Weekly Wrap Up: Hong Kong fears press freedom, attacks on journalists, censorship and more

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Hong Kong fears its media environment as i-Cable, a pay television and broadband internet business, will not be financed any longer by Wharf Holdings. After 24 years, the broadcaster might even need to close as early as June. The channel was the first one offering 24 hours non-stop news and is known as trustworthy broadcaster that covers key news event fair but critical. Over the past year, three other free television and radio stations have been closed down already. According to the South China Morning Post, people claimed the closure “would be a major blow to press freedom”.

Read the full story also on Huffington Post.

Also Hong Kong’s digital media is fighting for press freedom and its right for coverage. The Hong Kong Free Press collaborated with 11 other media groups and journalist unions to urge Hong Kong authorities to give digital media outlets full access to events and information on election day (26 March). As for now, the digital media is barred from covering government-run events, receiving press statements or requesting information of auhtorities.


An anti-espionage draft act proposed by the Taiwanese Justice Ministry faces strong criticism in Taiwan regarding it’s influence on the countrie’s press freedom. Taiwan Media Watch (TMW), a non-profit organisation, noted that media literacy education and media professionalism are better ways to “fight against fake news” than enacting this controversial law. The drafts of the law are not allowed for public circulation and can only be accessed by relevant officials.

More details of the story can be found on Focus Taiwan.


Safety of journalism in Fiji under the spotlight after journalist attacked outside court. A remand prisoner hurled a stone at a Fiji Broadcasting Corporation (FBC) television journalist who was presenting outside the Suva court. Despite escorted by police to the cell block, the prisoner still managed to throw a stone and verbally abuse the reporter. Police at the scene refused to take any action, while a spokesperson for the Fijian Police has informed that a thorough investigation of the incident was to be carried out. Fijian Media Association General Secretary Stanley Simpson reacted by saying “The journalist needs to be left to do their work because in the end it benefits everyone”.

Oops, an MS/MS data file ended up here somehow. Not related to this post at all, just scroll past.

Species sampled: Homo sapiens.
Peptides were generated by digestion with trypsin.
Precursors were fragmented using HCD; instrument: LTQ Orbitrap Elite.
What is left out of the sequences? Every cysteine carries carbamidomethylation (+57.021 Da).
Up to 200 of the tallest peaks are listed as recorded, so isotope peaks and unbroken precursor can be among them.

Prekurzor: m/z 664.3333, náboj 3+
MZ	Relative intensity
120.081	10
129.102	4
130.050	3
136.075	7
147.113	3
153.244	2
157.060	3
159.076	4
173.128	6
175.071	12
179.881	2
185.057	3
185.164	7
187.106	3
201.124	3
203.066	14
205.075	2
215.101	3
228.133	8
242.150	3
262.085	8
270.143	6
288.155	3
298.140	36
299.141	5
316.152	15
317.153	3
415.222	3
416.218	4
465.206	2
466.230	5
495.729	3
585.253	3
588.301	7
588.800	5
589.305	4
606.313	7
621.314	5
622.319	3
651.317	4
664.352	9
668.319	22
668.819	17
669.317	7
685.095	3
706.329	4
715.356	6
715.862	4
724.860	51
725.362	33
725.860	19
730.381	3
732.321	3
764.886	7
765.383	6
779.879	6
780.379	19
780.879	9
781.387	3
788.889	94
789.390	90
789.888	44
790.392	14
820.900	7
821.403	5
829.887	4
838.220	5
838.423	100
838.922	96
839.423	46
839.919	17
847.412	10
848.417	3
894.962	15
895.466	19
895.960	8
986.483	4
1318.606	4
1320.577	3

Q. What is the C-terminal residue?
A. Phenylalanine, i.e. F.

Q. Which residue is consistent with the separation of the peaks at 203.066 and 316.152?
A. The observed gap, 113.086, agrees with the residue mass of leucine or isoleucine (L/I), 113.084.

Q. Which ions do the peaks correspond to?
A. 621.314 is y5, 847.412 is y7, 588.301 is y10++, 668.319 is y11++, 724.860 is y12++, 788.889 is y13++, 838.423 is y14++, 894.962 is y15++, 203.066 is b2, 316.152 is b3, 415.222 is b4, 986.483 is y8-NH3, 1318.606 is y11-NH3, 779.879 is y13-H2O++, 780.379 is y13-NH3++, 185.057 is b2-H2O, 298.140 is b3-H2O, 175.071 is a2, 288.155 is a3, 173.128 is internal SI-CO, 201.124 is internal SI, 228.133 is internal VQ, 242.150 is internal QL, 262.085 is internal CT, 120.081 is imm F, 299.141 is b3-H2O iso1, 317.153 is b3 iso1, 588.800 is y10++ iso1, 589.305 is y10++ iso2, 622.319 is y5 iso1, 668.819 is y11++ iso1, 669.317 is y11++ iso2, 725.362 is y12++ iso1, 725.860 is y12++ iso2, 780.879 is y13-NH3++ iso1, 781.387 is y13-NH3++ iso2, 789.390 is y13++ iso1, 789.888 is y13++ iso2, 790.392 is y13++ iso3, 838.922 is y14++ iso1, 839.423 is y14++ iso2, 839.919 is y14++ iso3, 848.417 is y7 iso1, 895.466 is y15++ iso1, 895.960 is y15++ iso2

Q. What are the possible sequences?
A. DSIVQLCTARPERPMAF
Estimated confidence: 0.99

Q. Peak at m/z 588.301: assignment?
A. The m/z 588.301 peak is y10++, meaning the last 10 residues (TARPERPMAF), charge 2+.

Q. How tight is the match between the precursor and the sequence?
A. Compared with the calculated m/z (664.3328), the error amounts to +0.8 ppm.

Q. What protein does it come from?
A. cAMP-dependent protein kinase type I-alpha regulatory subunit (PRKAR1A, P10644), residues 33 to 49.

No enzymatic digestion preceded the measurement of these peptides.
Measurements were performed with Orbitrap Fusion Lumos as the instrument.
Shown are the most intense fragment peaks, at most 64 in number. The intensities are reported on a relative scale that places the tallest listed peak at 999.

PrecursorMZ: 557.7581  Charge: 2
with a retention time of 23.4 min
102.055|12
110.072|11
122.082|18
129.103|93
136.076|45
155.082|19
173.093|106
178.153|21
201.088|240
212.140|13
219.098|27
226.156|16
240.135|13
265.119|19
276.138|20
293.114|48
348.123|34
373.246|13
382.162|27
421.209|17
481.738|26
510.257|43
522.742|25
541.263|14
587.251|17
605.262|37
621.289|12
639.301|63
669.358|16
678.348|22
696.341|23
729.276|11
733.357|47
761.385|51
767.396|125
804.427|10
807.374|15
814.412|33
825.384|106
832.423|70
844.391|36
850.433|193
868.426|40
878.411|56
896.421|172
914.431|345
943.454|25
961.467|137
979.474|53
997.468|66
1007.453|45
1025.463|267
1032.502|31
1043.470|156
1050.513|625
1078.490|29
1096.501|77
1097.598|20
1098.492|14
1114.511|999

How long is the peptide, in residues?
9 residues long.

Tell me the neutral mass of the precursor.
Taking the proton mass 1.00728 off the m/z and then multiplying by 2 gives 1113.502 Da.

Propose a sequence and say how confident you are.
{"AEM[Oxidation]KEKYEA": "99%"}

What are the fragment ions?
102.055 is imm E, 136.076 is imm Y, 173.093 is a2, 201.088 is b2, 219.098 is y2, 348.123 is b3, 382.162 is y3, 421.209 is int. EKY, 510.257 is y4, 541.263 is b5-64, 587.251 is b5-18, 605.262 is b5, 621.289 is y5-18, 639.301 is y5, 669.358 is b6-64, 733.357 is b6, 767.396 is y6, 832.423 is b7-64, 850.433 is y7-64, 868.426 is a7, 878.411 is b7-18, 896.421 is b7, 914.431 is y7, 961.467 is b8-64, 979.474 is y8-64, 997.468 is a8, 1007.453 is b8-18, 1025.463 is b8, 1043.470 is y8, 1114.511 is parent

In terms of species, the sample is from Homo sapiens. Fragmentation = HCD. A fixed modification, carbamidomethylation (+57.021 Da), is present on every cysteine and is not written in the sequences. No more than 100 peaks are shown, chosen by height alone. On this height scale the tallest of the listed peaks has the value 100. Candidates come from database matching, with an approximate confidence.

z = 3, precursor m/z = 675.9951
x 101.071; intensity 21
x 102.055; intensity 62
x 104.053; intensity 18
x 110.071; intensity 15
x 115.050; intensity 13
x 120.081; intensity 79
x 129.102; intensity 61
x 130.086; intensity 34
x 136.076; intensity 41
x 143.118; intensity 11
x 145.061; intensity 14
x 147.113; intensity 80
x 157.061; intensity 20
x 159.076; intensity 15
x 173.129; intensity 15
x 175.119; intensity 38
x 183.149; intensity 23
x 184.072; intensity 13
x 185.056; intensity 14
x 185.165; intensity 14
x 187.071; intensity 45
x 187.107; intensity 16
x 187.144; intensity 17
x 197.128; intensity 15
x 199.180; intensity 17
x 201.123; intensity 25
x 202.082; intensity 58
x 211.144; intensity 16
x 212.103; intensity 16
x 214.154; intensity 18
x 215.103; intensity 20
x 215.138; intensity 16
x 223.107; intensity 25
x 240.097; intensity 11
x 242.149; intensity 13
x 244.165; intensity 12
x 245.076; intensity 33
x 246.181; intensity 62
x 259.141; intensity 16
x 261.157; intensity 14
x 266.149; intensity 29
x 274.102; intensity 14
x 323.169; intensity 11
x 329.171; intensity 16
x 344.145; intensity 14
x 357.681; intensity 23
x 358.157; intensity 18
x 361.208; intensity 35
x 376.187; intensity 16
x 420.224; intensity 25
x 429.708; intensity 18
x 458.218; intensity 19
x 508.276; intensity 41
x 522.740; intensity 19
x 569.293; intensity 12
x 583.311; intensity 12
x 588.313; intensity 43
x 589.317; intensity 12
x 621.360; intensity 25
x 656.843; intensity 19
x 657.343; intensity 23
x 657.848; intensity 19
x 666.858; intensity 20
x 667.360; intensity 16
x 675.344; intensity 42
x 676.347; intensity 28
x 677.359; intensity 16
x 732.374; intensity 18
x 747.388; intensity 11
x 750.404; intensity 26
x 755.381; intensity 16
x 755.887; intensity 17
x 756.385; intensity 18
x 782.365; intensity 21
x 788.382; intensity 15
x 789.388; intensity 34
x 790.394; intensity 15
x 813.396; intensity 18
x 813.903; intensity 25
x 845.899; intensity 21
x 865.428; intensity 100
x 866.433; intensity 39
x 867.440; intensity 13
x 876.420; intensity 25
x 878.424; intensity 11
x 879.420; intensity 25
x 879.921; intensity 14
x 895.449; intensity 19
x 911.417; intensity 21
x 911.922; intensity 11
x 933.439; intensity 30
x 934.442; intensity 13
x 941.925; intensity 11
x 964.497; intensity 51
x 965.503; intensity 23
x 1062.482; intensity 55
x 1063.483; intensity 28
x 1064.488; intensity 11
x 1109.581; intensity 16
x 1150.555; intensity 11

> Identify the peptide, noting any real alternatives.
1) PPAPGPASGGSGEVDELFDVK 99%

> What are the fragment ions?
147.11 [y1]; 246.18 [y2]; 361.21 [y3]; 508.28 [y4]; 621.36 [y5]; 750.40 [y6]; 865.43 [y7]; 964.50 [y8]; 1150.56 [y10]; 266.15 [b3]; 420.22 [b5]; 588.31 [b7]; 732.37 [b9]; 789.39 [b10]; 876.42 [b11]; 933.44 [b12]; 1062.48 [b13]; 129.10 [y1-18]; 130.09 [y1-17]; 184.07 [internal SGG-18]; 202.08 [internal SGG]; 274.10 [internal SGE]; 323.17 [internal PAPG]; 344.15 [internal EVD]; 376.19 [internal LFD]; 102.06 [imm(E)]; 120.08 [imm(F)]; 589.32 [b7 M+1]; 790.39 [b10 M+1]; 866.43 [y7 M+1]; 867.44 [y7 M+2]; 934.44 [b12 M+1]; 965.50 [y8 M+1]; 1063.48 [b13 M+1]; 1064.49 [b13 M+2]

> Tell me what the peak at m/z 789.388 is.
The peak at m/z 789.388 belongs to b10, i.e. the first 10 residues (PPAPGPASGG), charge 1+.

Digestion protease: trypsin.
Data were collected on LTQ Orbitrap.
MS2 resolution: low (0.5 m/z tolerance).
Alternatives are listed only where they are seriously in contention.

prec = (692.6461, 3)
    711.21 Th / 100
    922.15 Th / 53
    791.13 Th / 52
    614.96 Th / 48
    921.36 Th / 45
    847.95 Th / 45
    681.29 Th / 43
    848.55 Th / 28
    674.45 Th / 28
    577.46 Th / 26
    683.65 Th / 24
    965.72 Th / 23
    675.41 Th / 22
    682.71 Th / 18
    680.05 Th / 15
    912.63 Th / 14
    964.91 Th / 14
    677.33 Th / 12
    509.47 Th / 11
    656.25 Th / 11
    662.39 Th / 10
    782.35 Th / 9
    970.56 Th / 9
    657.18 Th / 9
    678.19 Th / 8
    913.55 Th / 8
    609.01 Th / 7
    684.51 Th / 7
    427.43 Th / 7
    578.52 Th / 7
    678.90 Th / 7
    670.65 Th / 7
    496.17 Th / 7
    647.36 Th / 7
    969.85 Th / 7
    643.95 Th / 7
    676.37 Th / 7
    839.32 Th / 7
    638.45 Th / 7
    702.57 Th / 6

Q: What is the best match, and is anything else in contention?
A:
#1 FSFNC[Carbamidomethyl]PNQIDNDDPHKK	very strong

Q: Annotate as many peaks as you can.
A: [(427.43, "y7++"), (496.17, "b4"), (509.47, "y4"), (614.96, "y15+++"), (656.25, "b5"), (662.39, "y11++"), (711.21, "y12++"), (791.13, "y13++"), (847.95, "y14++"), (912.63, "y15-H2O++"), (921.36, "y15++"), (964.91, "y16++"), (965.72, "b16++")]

Read the full story on the Asia Pacific Report.


A prominent Filipino newspaper columnist was gunned down on Monday (13 March) by four masked assailants on motorbikes. The killed journalist was known as a “hard hitting journalist”. He had been sentenced to 12 years in jail for six libel charges in 2000, of which he had served five before being released on parole. He is the second journalist killed under the Duterte administration.

Full details of the story can be found on The Committee to Protect Journalists (CPJ) and the International Federation of Journalists (IFJ).


Walt Disney has halted the release of its new film, ‘Beauty and the Beast’ in Malaysia citing state censorship concerns. The studio has postponed the release of its latest film after Malaysian censors said it could only approve the movie if a particular ‘gay moment’ was removed. Malaysia’s film censorship board chairman noted that he was unsure why the movie was postponed indefinitely as it had been approved by the board apart a minor gay scene. He indicated that there was no appeal from Disney about the decision to edit the scene. This news follows the decision made by Russia last week to approve the movie but restricting it for those above the age of sixteen.

More details of this story can be found on The Guardian.

 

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